Directed by Garth Jennings
Garth Jennings is a destined for greatness but he just hasn’t quite got there yet. As part of the creative duo, Hammer and Tongs, he’s been responsible for such brilliant clips as R.E.M’s ‘Imitation of Life’, Blur’s ‘Coffee and TV’, Travis’ ‘Driftwood’ and Vampire Weekend’s ‘A-Punk’. His first feature was Hitchhiker’s Guide to the Galaxy which was ultimately a disappointment but had occasional moments of coolness: the opening musical number, the casting, the puppets. The problem was that the film ended up so awfully conventional but this was something I was willing to blame on studios who had entrusted a big budget and a potentially big name franchise in a first-time feature director. Son of Rambow shouldn’t have any of those problems – it’s a small budget, intimate film about kids with big imaginations. Coming out of the cinema, I think I proved myself only half right.
There is very cool stuff in this movie. Jennings pulls out all the stops to create for the audience what it is like to be inside these kid’s imaginations using all kinds of animation and special effects. The Rambo movie that the kids end up making is also extremely charming in exactly the same way that the home-made videos of Michel Gondry’s Be Kind Rewind were. The early ’80s period setting complete with The Cure playing in the background is ace. The very best part of the film however is the French exchange student Didier who for the most part has nothing to do with the central characters’ story at all. Who cares if his only purpose is to provide an awkward subplot? He’s a freaking presence on the screen. Look out for a special scene where Didier infiltrates the grade six common room, full of primary school level debauchery and ignites a spontaneous dance sequence.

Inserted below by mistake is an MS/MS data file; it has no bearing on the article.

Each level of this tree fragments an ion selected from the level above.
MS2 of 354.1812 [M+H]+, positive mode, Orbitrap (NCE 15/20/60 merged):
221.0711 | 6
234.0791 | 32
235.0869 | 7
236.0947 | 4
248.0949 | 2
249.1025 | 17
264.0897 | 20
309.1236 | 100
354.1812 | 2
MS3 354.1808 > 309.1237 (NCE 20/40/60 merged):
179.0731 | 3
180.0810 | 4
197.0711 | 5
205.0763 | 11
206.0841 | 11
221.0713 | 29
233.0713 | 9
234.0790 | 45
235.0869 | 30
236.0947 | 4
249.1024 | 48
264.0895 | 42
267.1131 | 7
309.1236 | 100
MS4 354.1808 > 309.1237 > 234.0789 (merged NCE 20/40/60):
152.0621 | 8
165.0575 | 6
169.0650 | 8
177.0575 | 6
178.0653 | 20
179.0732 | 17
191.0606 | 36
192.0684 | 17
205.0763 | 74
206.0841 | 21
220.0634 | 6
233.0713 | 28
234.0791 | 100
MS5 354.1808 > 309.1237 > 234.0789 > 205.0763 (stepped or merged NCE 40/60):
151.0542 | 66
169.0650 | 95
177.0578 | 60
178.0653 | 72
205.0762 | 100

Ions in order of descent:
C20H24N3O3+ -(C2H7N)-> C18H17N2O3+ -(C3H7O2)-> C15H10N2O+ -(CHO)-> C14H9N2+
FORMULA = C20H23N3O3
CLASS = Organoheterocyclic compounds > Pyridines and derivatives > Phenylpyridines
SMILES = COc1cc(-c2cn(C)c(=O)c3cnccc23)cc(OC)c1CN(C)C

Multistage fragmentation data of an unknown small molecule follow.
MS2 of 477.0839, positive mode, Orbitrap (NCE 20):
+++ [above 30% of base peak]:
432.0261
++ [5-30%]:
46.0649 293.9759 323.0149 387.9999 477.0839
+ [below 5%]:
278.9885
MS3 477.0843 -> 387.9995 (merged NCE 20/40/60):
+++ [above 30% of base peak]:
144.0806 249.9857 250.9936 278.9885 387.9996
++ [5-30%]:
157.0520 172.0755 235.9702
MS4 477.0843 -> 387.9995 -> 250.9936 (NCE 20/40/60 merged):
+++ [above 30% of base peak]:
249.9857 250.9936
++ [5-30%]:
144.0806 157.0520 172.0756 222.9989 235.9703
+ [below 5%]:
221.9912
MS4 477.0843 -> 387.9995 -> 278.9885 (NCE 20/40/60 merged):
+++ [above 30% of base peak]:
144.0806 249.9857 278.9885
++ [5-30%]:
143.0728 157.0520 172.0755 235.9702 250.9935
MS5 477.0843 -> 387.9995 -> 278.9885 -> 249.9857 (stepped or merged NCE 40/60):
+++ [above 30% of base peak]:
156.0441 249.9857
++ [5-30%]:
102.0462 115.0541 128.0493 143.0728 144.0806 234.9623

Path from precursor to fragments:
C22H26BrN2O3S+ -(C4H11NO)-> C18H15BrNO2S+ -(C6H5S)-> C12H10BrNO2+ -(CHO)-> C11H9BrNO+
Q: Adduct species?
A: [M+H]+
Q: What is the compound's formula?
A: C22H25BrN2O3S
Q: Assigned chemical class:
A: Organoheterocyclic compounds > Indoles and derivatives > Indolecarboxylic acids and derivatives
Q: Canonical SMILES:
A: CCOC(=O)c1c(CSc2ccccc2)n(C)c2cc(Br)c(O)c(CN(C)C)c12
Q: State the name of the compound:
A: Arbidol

Then there are just plain weird decisions like how the central character lives with the Exclusive Brethren. It’s an unconventional plot point but it’s also pretty pointless.
Despite all the coolness on display, the film didn’t quite reach that level of greatness that I feel Jennings can achieve. Part of the problem is that the friendship is fairly hard to believe. A major problem is that Garth Jennings really doesn’t seem to have a knack for directing actors. The scenes generally come off as quite mannered.
I made a comparison to Michel Gondry’s Be Kind Rewind earlier and it’s hard not to. Both films are about misfits who discover a love of filmmaking and make rough, homemade remakes of their favourite Hollywood movies. Be Kind Rewind is definitely the better movie because its central theme of grassroots culture battling the forces of capitalism ties everything together. Son of Rambow is a bunch of cool scenes in search of a theme.